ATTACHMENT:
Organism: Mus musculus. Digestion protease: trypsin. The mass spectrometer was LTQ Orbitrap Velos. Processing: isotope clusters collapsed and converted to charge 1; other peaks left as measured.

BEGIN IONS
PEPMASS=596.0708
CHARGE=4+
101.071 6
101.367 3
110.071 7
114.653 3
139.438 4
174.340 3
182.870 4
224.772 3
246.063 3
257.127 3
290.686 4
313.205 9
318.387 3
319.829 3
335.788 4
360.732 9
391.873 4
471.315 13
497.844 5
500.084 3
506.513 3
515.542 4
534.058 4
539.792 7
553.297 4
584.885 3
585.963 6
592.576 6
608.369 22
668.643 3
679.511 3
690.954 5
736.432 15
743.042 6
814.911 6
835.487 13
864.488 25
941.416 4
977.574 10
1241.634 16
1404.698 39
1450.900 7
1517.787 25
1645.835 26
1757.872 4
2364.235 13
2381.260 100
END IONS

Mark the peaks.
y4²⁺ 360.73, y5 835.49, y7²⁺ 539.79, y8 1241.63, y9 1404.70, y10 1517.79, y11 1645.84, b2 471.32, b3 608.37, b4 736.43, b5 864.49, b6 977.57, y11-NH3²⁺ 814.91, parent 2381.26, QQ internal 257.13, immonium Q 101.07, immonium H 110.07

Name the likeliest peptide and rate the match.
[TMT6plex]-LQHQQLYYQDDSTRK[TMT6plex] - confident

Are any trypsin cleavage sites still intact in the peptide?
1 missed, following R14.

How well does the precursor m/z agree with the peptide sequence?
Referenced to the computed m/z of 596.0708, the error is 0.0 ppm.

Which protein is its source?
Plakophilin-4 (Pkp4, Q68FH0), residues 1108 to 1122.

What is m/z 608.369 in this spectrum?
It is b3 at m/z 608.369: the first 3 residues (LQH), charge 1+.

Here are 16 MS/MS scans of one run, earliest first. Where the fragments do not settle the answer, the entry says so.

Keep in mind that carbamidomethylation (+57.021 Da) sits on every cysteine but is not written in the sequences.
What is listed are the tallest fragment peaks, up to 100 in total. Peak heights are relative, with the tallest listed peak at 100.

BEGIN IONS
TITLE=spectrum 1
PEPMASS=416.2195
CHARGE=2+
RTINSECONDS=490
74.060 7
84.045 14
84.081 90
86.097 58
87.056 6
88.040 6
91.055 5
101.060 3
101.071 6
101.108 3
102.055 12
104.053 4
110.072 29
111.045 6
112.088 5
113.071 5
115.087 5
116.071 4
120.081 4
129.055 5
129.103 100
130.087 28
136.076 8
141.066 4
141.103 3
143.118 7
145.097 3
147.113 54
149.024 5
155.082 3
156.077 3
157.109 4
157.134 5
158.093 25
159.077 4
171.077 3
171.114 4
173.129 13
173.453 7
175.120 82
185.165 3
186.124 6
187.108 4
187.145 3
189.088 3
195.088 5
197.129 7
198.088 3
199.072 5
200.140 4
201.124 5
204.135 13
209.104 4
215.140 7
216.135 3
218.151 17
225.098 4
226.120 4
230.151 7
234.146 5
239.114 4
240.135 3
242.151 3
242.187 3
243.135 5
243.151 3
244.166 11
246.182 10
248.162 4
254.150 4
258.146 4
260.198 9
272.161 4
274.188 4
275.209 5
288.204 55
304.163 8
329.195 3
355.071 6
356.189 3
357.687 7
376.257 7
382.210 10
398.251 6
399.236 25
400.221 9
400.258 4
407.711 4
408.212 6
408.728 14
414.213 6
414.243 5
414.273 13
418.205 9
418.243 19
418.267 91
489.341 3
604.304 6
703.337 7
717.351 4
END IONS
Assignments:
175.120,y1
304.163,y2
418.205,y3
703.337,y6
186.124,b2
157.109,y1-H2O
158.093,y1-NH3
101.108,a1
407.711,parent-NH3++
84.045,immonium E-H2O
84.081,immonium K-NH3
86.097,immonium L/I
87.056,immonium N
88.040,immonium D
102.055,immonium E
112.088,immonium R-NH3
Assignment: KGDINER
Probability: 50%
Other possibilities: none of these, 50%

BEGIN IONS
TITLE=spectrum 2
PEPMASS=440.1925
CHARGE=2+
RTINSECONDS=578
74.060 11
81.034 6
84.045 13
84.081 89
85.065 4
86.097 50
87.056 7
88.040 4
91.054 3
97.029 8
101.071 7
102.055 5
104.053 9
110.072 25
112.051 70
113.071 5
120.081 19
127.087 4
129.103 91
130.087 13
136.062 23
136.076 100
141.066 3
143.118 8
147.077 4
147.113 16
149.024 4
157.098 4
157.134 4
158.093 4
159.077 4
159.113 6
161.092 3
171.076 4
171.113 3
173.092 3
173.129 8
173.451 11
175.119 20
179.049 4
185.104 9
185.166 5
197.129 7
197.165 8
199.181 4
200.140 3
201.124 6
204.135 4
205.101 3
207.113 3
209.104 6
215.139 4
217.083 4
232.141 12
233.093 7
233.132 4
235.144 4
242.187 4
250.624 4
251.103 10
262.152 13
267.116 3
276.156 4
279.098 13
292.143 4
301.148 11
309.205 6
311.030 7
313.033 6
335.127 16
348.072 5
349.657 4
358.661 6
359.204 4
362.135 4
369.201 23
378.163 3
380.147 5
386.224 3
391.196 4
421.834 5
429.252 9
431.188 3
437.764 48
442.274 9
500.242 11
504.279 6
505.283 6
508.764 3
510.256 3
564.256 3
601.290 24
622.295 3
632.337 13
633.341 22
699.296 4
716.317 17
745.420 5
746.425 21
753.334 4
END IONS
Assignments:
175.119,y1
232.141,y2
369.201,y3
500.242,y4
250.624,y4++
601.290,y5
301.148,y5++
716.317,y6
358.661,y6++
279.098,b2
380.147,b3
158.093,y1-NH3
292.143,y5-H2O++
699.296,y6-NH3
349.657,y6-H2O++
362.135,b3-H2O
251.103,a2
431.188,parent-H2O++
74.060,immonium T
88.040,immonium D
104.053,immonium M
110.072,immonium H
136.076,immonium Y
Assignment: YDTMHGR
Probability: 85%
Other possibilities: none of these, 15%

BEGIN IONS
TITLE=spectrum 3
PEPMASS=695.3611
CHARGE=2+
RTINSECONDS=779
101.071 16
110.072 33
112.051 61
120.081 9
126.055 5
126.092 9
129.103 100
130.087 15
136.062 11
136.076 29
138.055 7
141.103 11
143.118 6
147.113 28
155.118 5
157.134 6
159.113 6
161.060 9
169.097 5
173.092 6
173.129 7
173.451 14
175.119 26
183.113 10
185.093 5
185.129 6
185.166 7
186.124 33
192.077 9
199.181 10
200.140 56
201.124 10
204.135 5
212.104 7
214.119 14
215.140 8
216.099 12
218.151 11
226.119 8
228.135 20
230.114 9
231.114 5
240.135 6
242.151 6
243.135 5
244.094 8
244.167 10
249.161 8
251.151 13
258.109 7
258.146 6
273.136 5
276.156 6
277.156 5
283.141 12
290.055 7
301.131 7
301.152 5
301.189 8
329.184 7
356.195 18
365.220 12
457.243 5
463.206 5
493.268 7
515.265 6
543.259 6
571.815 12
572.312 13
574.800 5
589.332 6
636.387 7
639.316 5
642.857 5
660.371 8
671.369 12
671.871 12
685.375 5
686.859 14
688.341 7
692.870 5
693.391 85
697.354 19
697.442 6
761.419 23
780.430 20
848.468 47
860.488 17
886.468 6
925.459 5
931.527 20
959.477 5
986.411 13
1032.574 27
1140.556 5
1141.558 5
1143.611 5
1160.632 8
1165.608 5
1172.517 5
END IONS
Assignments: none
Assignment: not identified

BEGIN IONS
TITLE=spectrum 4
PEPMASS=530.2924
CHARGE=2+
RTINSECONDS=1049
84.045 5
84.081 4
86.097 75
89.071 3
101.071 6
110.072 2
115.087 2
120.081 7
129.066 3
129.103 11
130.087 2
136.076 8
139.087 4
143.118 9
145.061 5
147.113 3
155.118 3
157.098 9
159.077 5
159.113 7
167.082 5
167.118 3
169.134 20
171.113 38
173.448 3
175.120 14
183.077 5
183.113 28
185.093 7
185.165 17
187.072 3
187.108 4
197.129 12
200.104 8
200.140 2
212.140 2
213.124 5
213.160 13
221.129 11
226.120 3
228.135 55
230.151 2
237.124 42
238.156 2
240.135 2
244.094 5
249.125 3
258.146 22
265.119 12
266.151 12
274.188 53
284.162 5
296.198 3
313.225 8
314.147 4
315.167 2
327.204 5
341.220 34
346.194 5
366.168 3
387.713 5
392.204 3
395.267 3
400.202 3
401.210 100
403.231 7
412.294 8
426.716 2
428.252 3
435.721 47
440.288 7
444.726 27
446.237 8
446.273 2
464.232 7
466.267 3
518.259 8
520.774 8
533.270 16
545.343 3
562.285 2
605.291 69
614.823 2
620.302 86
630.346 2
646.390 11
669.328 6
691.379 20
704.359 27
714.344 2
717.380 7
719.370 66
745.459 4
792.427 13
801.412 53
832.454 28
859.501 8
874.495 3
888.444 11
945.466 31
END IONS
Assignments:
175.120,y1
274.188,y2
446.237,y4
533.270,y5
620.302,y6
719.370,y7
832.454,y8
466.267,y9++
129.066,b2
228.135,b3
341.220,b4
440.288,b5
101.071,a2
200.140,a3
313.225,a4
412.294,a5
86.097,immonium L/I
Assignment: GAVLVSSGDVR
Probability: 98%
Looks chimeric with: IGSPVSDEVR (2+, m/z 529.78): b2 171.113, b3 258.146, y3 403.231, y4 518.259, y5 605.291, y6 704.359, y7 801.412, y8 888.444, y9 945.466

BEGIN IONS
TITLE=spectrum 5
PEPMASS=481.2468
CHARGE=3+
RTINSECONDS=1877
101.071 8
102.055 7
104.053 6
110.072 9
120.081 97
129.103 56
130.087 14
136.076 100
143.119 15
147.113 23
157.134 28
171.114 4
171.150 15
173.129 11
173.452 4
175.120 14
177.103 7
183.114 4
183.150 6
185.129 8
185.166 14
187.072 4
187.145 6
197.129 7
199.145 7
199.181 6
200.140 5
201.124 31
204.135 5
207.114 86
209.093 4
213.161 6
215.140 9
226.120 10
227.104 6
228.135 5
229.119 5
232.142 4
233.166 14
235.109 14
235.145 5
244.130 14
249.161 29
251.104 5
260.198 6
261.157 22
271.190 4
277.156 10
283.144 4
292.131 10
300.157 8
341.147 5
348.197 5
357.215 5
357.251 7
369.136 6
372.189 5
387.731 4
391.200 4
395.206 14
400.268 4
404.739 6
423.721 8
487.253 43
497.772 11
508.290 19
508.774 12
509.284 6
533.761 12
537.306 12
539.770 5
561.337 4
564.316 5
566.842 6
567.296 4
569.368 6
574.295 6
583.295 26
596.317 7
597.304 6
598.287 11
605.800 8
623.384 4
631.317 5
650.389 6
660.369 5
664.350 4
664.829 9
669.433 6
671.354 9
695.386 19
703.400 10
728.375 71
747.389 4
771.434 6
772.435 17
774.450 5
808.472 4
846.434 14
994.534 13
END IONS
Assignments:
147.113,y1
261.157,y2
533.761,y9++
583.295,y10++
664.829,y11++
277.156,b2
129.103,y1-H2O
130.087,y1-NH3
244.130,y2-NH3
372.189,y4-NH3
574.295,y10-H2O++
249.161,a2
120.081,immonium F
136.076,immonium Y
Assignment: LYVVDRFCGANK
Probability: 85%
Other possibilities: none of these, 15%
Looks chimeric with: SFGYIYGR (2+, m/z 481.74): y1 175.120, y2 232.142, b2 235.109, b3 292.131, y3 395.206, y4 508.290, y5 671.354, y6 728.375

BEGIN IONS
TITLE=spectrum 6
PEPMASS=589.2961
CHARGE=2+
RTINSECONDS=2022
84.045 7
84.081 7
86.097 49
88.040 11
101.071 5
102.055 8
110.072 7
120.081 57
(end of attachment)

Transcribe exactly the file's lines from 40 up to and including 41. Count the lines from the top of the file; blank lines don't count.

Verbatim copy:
835.487 13
864.488 25